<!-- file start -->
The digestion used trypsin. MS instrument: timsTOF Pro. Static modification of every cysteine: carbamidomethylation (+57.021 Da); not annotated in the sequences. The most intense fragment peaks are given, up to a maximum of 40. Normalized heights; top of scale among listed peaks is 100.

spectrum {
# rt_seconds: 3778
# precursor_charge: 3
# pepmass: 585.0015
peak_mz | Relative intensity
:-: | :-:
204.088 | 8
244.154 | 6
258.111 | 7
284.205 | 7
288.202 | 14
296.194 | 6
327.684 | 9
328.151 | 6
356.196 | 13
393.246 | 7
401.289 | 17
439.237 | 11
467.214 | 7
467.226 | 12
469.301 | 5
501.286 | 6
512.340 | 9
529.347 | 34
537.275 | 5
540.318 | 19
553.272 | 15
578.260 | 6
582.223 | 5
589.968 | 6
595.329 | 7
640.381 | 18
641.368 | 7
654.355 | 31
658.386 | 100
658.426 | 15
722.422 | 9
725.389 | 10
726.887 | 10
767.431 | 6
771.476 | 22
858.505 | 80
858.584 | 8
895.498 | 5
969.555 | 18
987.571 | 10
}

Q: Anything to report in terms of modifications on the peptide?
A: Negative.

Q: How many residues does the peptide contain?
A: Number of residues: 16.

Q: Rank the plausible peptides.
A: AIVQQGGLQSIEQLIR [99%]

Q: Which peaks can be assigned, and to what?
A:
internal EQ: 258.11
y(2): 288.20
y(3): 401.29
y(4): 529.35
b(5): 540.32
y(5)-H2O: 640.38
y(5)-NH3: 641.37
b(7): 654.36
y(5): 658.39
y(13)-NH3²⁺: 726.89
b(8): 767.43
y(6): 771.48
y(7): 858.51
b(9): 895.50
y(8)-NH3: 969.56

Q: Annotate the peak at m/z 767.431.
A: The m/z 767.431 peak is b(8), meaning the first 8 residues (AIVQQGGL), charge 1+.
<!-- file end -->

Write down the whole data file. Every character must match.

The digestion used trypsin. MS instrument: timsTOF Pro. Static modification of every cysteine: carbamidomethylation (+57.021 Da); not annotated in the sequences. The most intense fragment peaks are given, up to a maximum of 40. Normalized heights; top of scale among listed peaks is 100.

spectrum {
# rt_seconds: 3778
# precursor_charge: 3
# pepmass: 585.0015
peak_mz | Relative intensity
:-: | :-:
204.088 | 8
244.154 | 6
258.111 | 7
284.205 | 7
288.202 | 14
296.194 | 6
327.684 | 9
328.151 | 6
356.196 | 13
393.246 | 7
401.289 | 17
439.237 | 11
467.214 | 7
467.226 | 12
469.301 | 5
501.286 | 6
512.340 | 9
529.347 | 34
537.275 | 5
540.318 | 19
553.272 | 15
578.260 | 6
582.223 | 5
589.968 | 6
595.329 | 7
640.381 | 18
641.368 | 7
654.355 | 31
658.386 | 100
658.426 | 15
722.422 | 9
725.389 | 10
726.887 | 10
767.431 | 6
771.476 | 22
858.505 | 80
858.584 | 8
895.498 | 5
969.555 | 18
987.571 | 10
}

Q: Anything to report in terms of modifications on the peptide?
A: Negative.

Q: How many residues does the peptide contain?
A: Number of residues: 16.

Q: Rank the plausible peptides.
A: AIVQQGGLQSIEQLIR [99%]

Q: Which peaks can be assigned, and to what?
A:
internal EQ: 258.11
y(2): 288.20
y(3): 401.29
y(4): 529.35
b(5): 540.32
y(5)-H2O: 640.38
y(5)-NH3: 641.37
b(7): 654.36
y(5): 658.39
y(13)-NH3²⁺: 726.89
b(8): 767.43
y(6): 771.48
y(7): 858.51
b(9): 895.50
y(8)-NH3: 969.56

Q: Annotate the peak at m/z 767.431.
A: The m/z 767.431 peak is b(8), meaning the first 8 residues (AIVQQGGL), charge 1+.